Once all of the hurdles of installing the prerequisite software have been completed, the CDK itself can be installed and configured. Organizations typically block the individual downloading of executable files for security purposes, so other mechanisms must be utilized. In many cases, approved software is made available through a software catalog. Otherwise, the executable for the CDK can be hosted in an artifact repository, such as Sonatype Nexus or JFrog Artifactory, for users to download.

When using a manual installation process and not initiated by a corporate installation tool that may automate many of the installation and configuration processes, users can either reference the executable file directly or place the file on the PATH and make it available within any terminal session. In the case of a Windows system, users will typically not be able to modify the system PATH variable as it is shared among multiple users of the machine. Instead, they can modify the user PATH variable that only affects their own individual account.

The next step is to setup the CDK itself by using the setup-cdk minishift command as shown below:

minishift setup-cdk

Setting up the CDK extracts the ISO file used to boot the virtual machine and prepares the system for use. All of these files are copied to the .minishift folder inside the users’ HOME directory ($HOME/.minishift). The location of this folder can be changed either by passing the –minishift-home flag or setting the MINISHIFT_HOME environment variable to a suitable location. In many environments, a home directory is located on a network share so that files can easily be retrieved across multiple systems as a user traverses different machines in the organization. However, a performance loss will be incurred during the operation of the CDK as resources are retrieved from a remote location. In addition, if for some reason a user is not connected to the corporate network, they will not have access to the required files to operate the CDK. When selecting an alternate folder location, users must be cognizant of the folder they are intending to target and whether they have write permissions.

The final step prior to starting the CDK is to specify credentials for registering the included copy of Red Hat Enterprise Linux (RHEL) to the Red Hat Network (RHN). Registration is required in order for containers running within OpenShift to take advantage of yum packages, as yum utilizes the subscriptions of the underlying host. A developer subscription can be obtained for free at or may be available through an existing enterprise license. While a properly subscribed machine is not required for normal operation, it will result in reduced functionality.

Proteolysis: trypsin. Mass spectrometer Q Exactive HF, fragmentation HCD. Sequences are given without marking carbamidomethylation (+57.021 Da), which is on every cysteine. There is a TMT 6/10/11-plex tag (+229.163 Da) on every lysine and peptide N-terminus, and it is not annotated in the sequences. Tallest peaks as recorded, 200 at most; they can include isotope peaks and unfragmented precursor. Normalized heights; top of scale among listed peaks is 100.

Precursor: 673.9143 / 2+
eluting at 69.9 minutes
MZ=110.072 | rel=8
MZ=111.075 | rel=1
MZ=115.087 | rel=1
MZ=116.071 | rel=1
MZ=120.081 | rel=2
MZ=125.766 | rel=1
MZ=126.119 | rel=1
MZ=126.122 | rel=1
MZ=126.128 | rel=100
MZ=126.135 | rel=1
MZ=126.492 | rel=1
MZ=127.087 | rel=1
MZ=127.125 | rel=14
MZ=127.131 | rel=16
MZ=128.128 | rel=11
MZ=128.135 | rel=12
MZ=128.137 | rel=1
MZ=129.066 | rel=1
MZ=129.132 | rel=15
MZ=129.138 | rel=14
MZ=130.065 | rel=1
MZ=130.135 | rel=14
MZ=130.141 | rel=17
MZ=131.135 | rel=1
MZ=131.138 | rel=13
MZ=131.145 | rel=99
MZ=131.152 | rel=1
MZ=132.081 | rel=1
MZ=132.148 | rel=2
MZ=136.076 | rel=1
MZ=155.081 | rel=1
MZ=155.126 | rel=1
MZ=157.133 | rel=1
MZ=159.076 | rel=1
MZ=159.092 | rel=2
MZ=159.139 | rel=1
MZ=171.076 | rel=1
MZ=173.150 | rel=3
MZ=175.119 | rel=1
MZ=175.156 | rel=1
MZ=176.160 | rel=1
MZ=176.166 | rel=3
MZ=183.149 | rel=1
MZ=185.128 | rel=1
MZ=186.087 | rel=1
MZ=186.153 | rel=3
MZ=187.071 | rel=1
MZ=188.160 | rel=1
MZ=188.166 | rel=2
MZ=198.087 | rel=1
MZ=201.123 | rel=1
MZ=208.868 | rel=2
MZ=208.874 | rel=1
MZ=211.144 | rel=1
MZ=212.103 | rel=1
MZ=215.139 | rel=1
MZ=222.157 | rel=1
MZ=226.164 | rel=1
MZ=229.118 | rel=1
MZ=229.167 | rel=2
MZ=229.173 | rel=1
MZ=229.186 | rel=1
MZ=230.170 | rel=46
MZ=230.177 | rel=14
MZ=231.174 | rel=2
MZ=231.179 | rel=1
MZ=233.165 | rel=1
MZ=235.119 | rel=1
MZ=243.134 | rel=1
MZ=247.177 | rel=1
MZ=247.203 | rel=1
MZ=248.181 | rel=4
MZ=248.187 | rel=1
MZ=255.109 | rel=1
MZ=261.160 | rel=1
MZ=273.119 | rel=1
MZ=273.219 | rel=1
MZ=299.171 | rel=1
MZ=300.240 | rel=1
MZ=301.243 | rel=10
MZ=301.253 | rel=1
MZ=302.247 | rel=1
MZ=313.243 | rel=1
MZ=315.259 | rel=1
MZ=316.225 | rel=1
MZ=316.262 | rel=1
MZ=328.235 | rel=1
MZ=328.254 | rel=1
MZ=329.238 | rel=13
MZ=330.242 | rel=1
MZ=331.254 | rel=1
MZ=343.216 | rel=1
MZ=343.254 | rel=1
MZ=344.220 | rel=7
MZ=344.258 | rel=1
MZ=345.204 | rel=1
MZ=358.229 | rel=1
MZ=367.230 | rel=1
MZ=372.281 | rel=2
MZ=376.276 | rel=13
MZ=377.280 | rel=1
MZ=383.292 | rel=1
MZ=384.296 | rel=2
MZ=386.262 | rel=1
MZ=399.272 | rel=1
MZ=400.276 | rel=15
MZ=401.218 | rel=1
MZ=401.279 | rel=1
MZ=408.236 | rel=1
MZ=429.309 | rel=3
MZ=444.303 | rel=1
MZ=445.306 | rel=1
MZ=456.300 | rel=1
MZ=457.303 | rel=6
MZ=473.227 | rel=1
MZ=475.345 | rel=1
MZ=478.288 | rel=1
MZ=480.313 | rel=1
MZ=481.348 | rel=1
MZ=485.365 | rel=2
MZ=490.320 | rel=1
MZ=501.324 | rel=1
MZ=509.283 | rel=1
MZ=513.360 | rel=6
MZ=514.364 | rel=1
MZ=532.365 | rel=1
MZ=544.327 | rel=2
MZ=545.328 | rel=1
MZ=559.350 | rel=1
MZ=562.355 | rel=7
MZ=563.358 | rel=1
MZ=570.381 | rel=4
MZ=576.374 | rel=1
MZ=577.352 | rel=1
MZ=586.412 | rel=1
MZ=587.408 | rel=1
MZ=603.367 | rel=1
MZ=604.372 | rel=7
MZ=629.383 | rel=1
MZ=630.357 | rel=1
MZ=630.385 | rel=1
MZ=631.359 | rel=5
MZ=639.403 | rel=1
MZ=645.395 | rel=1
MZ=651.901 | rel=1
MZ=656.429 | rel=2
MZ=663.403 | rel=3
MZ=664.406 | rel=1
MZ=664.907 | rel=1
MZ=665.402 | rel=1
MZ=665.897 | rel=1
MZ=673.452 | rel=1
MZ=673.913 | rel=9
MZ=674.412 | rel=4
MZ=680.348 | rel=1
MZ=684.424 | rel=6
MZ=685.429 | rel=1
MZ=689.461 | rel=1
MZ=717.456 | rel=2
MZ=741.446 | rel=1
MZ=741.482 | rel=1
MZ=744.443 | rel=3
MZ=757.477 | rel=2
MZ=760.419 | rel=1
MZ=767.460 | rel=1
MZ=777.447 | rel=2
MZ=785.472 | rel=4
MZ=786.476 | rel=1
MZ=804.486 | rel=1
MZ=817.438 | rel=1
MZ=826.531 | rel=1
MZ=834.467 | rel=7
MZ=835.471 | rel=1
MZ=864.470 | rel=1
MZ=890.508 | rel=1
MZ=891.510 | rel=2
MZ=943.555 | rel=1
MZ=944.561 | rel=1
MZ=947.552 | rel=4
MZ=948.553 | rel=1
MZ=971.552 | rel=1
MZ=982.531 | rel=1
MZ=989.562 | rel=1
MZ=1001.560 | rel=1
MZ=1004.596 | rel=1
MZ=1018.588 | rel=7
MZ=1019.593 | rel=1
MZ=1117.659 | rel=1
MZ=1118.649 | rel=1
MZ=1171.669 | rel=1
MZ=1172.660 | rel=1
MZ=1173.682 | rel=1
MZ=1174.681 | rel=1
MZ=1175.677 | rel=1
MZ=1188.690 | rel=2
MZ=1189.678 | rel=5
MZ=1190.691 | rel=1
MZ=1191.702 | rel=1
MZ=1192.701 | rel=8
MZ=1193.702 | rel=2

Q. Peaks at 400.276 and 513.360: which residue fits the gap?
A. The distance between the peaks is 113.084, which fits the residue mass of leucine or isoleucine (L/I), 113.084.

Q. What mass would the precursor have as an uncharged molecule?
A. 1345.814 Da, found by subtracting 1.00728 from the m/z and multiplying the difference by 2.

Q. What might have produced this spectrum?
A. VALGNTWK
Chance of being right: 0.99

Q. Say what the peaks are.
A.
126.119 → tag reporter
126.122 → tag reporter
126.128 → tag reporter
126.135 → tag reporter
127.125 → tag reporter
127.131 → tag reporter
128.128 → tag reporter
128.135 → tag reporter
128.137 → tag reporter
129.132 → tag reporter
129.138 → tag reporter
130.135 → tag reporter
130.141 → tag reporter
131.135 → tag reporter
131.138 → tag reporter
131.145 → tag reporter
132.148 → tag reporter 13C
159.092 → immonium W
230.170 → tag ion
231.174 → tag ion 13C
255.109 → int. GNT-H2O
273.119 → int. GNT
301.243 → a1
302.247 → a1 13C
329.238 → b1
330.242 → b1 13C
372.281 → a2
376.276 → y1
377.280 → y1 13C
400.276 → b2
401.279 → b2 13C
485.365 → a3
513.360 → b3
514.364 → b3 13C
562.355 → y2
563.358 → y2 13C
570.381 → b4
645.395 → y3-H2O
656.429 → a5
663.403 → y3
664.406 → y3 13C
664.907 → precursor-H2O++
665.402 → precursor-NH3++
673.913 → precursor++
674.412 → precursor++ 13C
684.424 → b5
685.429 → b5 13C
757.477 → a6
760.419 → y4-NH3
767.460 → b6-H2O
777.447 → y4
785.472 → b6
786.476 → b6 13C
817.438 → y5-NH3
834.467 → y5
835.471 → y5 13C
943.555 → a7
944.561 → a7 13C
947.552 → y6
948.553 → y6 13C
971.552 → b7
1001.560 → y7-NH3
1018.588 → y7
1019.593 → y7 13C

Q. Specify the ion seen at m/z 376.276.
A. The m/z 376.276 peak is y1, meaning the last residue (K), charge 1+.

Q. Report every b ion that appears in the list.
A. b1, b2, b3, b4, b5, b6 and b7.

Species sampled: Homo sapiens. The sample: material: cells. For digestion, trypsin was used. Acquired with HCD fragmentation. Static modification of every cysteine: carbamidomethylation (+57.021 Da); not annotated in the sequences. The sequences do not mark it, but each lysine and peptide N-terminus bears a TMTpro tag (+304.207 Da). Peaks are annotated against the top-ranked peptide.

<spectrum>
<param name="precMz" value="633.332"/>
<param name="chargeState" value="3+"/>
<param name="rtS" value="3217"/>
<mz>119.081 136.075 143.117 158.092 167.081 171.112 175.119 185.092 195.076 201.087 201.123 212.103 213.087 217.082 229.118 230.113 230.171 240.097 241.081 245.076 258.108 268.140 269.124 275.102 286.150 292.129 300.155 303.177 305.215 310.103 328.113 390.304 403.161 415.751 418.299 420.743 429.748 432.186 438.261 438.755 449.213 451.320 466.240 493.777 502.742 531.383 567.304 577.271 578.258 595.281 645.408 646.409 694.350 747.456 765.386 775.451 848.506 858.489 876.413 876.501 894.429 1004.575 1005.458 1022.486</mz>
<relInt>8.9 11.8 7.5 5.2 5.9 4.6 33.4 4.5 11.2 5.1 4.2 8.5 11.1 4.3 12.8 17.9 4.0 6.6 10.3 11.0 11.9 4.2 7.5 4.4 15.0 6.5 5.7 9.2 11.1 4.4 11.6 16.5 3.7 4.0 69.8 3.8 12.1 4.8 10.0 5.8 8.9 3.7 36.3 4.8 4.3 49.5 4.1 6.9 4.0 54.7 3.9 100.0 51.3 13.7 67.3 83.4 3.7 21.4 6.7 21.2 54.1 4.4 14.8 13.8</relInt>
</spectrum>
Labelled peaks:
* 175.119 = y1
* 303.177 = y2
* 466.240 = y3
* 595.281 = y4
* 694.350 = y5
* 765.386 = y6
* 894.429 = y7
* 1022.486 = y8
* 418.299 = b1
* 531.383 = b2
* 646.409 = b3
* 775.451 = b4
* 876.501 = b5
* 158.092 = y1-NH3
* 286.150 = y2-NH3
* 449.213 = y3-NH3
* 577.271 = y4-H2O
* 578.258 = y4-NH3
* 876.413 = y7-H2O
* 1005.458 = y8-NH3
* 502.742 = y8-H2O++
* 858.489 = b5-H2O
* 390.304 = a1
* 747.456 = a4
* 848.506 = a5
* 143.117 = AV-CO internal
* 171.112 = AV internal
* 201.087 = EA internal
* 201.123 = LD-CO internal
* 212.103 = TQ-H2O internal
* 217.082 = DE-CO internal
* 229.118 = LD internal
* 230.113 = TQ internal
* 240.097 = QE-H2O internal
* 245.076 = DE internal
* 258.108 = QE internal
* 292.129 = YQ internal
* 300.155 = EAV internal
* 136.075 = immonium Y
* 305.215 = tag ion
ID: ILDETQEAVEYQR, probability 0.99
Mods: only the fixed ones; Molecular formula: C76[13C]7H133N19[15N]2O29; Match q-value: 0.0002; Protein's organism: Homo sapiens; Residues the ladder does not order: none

Credentials can be stored persistently using the MINISHIFT_USERNAME and MINISHIFT_PASSWORD environment variables, specified using the –username and –password flags during startup, or specified as a configuration item managed by the minishift config command. In addition to managing usernames and passwords, a wide range of options can be specified using the minishift config command, such as the hypervisor driver along with the amount of CPU or RAM allocated for the virtual machine. An example of how to set the virtual machine driver is shown below:

minishift config set vm-driver virtualbox

All that is left to do is to start the CDK along with any optional parameters:

minishift start

The Container Development Kit will provision a new virtual machine, register the machine, and complete a number of provisioning steps including the following:

  • Downloading the containerized version of OpenShift
  • Allocating a set of PersistentVolumes for making use of persistent storage
  • Applying several add-ons which extend the functionality of the base OpenShift configuration
  • Creating an admin and developer account for interacting with the platform

Once the CDK has started, it will present a URL to access the web console along with credentials for the developer account.

A baseline installation of the Container Development Kit in an enterprise environment is fairly straightforward once all of the prerequisites have been fulfilled. However, there are situations where access to external resources may not be readily available. In the next post in this series, we will illustrate how to use the Container Development Kit in an environment that requires the use of a proxy server to access external assets.

2 Comments on “Minishift and the Enterprise: Installation”

  1. 1 Minishift and the Enterprise: Installation – OpenShift Blog said at 10:14 am on February 16th, 2018:

    […] This post was originally published by Andrew Block on Block 87. […]

  2. 2 Minishift and the Enterprise: Proxies said at 12:21 pm on March 8th, 2018:

    […] part 1 of this series, an overview was provided on how to install and configure Minishift/Container […]